Phoenix 101: Understanding Cook County’s 2020 Down-Ballot Races

Kayleigh Padar | The PhoenixThe Phoenix has you covered with all the information you need about the lesser-known races on the ballot in Cook County.

Right now, it might feel like the only thing on everyone’s mind is the presidential election. But Cook County voters have more races to think about, including the Metropolitan Water Reclamation District commissioner, the state’s attorney and tens of judges’ retentions. 

It can be difficult to understand who the people on the ballot are and how they impact local government in ways we might not always see. 

To get a better idea of what students should keep in mind when choosing between these lesser-known candidates, The Phoenix spoke to John Pelissero, a professor emeritus who’s taught political science classes about Chicago government at Loyola. 

“I would say the main reason these races matter is that these are the offices in which public officials are closest to the people and they’re going to have the most impact locally on our lives,” Pelissero said. “On a day-to-day basis, we may react to things that are going on in Washington D.C., but the direct impact on us is not going to be as noticeable as it may be with local candidates.” 

What is a Metropolitan Water Reclamation District commissioner and how can I know who to choose for the role? 

The Metropolitan Water Reclamation District is responsible for managing all the sewage in the greater Cook County area. This includes treating the sewage and controlling floods by making sure untreated sewage doesn’t end up in Lake Michigan or the Chicago River, Pelissero said.

“From an environmental standpoint, this is a very important government entity to manage water quality in the Chicago metropolitan area,” Pelissero said. 

Of the six people listed on the ballot, voters can choose three to sit on the board of commissioners for six-year terms. When choosing who to vote for, Pelissero said voters should consider if the candidate has an understanding of the environmental impact the Water Reclamation District has as well as if the candidate has a background in things like civil engineering or environmental water standards. 

“I think voters should be looking for someone who has at least an essential understanding of the mission of the Water Reclamation District and then perhaps some experience or education that would qualify them to serve for this six-year term as a commissioner.” 

What does a state’s attorney do and who is qualified to be one? 

The Cook County state’s attorney prosecutes all cases that go through the county’s judicial system. Pelissero said this includes getting to decide which cases will be prosecuted and which cases will go to grand juries.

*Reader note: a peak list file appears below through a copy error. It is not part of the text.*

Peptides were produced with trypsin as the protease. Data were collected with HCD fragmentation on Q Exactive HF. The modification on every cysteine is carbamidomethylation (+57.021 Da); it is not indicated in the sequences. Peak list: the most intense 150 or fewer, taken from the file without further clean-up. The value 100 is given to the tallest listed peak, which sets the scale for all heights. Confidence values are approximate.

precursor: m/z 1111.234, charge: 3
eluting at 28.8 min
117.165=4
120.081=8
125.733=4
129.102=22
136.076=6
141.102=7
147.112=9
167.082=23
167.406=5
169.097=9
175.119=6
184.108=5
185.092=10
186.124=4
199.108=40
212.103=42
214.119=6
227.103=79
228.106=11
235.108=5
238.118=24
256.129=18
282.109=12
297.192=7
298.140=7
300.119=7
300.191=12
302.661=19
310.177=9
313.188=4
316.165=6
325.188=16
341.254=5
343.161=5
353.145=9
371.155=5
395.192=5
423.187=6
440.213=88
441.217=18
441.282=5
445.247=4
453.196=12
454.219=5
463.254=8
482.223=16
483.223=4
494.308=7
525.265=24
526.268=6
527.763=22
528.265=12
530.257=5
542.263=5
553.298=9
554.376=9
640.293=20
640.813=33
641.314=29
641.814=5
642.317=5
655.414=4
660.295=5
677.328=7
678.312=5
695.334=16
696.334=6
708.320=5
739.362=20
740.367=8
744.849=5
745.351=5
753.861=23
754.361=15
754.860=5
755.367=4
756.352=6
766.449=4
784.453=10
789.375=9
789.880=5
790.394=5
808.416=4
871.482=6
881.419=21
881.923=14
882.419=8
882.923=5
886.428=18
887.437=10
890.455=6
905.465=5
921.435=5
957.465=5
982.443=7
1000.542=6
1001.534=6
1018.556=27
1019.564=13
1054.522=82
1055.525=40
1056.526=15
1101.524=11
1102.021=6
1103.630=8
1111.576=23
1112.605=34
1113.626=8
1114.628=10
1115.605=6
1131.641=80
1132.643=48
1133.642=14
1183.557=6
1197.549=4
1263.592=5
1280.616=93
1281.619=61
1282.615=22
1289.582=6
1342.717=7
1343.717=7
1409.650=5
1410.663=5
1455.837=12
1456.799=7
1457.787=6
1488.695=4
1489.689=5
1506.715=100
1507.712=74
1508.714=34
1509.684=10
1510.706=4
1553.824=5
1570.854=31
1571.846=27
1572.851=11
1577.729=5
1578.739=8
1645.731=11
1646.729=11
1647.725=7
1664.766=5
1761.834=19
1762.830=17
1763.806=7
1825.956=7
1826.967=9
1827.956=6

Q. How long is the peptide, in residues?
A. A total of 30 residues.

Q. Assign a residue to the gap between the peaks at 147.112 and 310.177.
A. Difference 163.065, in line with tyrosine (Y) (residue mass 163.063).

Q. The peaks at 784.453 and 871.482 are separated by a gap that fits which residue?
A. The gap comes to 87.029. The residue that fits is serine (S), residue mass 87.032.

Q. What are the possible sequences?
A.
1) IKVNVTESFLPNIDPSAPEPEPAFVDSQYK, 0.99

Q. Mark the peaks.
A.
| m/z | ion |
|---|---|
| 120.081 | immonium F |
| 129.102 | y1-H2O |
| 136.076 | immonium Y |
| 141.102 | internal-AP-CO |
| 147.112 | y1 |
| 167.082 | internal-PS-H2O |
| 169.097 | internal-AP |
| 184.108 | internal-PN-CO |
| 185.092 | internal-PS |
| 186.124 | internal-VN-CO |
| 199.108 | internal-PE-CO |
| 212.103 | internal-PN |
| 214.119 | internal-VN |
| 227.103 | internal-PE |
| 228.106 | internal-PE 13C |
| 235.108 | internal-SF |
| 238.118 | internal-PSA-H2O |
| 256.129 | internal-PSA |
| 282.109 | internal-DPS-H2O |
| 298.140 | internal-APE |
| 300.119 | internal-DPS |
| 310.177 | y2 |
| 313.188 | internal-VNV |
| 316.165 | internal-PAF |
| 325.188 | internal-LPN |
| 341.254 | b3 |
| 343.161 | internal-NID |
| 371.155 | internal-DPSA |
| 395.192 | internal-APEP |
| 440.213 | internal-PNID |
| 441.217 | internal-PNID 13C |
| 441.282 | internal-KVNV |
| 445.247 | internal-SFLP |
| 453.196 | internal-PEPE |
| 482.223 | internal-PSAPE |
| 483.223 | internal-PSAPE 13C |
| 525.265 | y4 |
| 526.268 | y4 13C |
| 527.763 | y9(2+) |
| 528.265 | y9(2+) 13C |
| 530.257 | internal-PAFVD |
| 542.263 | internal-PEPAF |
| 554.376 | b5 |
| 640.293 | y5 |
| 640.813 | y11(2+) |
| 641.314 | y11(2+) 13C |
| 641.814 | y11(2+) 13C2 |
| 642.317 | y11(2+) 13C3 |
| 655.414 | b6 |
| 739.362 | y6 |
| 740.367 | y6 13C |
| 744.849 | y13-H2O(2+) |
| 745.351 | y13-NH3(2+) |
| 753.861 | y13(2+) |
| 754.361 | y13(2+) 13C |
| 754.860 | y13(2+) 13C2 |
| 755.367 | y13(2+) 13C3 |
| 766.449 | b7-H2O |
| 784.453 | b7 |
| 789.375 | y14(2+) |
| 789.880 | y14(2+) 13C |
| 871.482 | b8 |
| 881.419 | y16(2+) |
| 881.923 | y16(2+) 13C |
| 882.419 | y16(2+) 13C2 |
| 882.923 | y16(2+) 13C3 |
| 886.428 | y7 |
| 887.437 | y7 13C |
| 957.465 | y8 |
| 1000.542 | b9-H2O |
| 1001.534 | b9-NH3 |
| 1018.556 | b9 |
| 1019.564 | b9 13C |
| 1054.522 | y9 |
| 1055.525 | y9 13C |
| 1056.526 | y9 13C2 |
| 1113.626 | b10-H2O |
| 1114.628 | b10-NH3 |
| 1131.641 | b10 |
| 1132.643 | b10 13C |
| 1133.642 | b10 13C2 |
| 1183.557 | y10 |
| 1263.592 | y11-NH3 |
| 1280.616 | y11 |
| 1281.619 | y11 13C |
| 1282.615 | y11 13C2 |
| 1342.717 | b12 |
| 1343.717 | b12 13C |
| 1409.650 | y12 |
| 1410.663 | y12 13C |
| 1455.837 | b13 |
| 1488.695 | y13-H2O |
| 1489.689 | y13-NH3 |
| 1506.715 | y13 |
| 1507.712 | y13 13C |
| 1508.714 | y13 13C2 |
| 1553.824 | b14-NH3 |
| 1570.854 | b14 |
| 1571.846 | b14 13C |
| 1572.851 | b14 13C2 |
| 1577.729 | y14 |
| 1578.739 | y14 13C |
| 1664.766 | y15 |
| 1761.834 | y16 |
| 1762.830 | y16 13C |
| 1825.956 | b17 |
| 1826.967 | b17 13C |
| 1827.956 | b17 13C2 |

“In the current situation of our country, where we’re seeing so many civil disservices, demonstrations and unfortunately some rioting and looting taking place, it’s the state’s attorney in every county who decides which cases are a priority, who will be prosecuted and makes recommendations to sitting judges about how to handle all the cases they want to move forward with,” Pelissero said. 

When researching the three candidates on the ballot who are up for four-year terms, Pelissero said it’s important to focus on their recent actions and past experience to consider how they might act in the role if elected. 

What’s a Cook County Circuit Court clerk and who is qualified to be one? 

The role of a clerk in the circuit court is to be the primary recorder of documents and files on behalf of all cases in the Cook County circuit court system, Pelissero said. When choosing between the two candidates up for a four-year term, Pelissero said students should look at how the job has been performed in the past. 

“It’s very important to take a look at this because if the clerk of the court was to misfile or lose certain documents related to a case, it could have a dramatic impact on someone’s civil rights being protected in our county judicial system,’ Pelissero said. 

What should I do about all of those judges? 

The judges voters see on their ballots play an important role because they’re responsible for “the administration of justice” in Illinois courts, Pelissero said. Once judges are elected, five or ten years go by before voters get another opportunity to decide if they should stay in their positions. 

“I think it’s difficult for anyone to learn about every judge and have the time to do that in order to make an informed choice,” Pelissero said. 

Pelissero said one of the best resources for students to look at is the Chicago Bar Association’s recommendations, which lists if each judicial candidate is qualified based on their records and experience. 

Where can I learn about the candidates? 

For more specifics on who’s running, students can see an example ballot on Cook County’s website. 

A variety of websites offer summaries of candidates’ background information, such as BallotReady, which is an online nonpartisan voter guide that originated in Chicago, The Phoenix reported. InJustice Watch, a nonpartisan non-profit journalism organization, offers an interactive voter guide specifically for judicial elections across the country that summarizes judges’ backgrounds, qualifications, controversies and recent appearances in the media. 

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